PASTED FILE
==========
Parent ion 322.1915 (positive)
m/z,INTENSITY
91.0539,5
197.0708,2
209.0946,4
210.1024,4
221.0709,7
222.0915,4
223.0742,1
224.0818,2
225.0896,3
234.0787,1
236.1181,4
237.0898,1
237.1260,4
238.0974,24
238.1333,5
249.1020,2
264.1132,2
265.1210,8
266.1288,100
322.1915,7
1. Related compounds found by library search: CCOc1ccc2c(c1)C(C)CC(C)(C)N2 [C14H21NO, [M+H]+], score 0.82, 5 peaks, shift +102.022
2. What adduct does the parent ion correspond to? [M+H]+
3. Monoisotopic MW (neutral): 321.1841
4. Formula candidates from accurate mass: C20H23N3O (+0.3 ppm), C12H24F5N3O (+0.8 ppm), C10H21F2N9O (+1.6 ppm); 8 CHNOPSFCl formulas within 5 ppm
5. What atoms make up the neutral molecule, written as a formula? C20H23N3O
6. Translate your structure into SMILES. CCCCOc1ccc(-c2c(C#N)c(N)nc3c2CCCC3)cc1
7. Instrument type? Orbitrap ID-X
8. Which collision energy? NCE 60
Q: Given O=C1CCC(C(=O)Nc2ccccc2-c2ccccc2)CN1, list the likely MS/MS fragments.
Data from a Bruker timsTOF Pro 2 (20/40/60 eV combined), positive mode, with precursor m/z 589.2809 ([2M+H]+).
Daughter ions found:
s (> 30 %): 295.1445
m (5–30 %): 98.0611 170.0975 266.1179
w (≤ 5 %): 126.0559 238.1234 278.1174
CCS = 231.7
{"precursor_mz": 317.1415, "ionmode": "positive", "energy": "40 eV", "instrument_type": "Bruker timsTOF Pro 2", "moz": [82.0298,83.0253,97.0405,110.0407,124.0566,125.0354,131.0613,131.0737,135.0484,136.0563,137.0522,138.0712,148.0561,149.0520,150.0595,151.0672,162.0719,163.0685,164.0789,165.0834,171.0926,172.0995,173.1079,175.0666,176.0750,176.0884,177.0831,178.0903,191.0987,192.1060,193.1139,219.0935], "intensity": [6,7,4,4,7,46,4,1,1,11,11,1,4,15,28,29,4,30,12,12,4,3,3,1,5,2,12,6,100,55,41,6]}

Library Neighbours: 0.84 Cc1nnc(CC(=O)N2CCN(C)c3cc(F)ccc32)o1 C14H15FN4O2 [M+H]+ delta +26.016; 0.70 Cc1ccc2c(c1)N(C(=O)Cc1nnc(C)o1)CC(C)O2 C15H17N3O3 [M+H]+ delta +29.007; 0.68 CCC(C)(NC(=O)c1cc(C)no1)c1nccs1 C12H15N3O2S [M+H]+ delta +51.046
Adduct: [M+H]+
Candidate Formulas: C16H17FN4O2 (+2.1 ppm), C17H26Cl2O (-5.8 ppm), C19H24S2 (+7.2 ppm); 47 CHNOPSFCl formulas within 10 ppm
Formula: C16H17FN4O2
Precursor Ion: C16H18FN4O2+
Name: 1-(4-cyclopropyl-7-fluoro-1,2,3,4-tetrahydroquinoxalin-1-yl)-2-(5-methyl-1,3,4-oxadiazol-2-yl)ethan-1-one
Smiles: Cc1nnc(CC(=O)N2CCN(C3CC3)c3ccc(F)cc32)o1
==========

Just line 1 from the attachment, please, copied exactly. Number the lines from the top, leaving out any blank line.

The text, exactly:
Parent ion 322.1915 (positive)